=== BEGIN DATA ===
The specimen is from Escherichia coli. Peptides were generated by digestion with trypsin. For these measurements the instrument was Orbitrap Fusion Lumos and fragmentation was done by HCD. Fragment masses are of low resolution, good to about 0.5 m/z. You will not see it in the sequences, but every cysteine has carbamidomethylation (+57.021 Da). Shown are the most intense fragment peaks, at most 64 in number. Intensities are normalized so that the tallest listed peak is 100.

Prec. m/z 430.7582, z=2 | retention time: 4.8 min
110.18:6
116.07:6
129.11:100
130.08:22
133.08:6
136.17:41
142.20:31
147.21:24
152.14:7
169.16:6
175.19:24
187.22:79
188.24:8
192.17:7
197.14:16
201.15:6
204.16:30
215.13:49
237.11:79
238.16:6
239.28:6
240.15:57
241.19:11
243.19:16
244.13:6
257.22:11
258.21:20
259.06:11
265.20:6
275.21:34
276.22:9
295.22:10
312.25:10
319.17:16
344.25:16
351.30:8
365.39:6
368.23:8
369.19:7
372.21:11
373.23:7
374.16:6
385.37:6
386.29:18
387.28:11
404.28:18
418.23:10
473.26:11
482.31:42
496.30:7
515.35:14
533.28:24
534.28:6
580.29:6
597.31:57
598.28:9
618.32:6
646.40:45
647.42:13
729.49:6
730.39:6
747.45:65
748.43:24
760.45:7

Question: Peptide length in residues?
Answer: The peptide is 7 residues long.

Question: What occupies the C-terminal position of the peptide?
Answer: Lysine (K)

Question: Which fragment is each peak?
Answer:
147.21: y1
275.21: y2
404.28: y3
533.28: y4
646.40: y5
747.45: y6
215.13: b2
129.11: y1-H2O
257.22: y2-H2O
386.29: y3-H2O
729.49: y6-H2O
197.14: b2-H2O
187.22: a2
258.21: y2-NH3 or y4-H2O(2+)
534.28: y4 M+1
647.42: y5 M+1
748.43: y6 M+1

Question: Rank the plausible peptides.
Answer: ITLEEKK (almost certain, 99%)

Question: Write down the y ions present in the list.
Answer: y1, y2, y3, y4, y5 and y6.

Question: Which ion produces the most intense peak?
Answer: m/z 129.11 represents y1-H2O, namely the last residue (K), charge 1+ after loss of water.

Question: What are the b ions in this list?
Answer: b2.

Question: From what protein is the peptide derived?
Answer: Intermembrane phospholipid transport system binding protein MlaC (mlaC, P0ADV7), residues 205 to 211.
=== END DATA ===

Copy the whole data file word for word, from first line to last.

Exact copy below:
The specimen is from Escherichia coli. Peptides were generated by digestion with trypsin. For these measurements the instrument was Orbitrap Fusion Lumos and fragmentation was done by HCD. Fragment masses are of low resolution, good to about 0.5 m/z. You will not see it in the sequences, but every cysteine has carbamidomethylation (+57.021 Da). Shown are the most intense fragment peaks, at most 64 in number. Intensities are normalized so that the tallest listed peak is 100.

Prec. m/z 430.7582, z=2 | retention time: 4.8 min
110.18:6
116.07:6
129.11:100
130.08:22
133.08:6
136.17:41
142.20:31
147.21:24
152.14:7
169.16:6
175.19:24
187.22:79
188.24:8
192.17:7
197.14:16
201.15:6
204.16:30
215.13:49
237.11:79
238.16:6
239.28:6
240.15:57
241.19:11
243.19:16
244.13:6
257.22:11
258.21:20
259.06:11
265.20:6
275.21:34
276.22:9
295.22:10
312.25:10
319.17:16
344.25:16
351.30:8
365.39:6
368.23:8
369.19:7
372.21:11
373.23:7
374.16:6
385.37:6
386.29:18
387.28:11
404.28:18
418.23:10
473.26:11
482.31:42
496.30:7
515.35:14
533.28:24
534.28:6
580.29:6
597.31:57
598.28:9
618.32:6
646.40:45
647.42:13
729.49:6
730.39:6
747.45:65
748.43:24
760.45:7

Question: Peptide length in residues?
Answer: The peptide is 7 residues long.

Question: What occupies the C-terminal position of the peptide?
Answer: Lysine (K)

Question: Which fragment is each peak?
Answer:
147.21: y1
275.21: y2
404.28: y3
533.28: y4
646.40: y5
747.45: y6
215.13: b2
129.11: y1-H2O
257.22: y2-H2O
386.29: y3-H2O
729.49: y6-H2O
197.14: b2-H2O
187.22: a2
258.21: y2-NH3 or y4-H2O(2+)
534.28: y4 M+1
647.42: y5 M+1
748.43: y6 M+1

Question: Rank the plausible peptides.
Answer: ITLEEKK (almost certain, 99%)

Question: Write down the y ions present in the list.
Answer: y1, y2, y3, y4, y5 and y6.

Question: Which ion produces the most intense peak?
Answer: m/z 129.11 represents y1-H2O, namely the last residue (K), charge 1+ after loss of water.

Question: What are the b ions in this list?
Answer: b2.

Question: From what protein is the peptide derived?
Answer: Intermembrane phospholipid transport system binding protein MlaC (mlaC, P0ADV7), residues 205 to 211.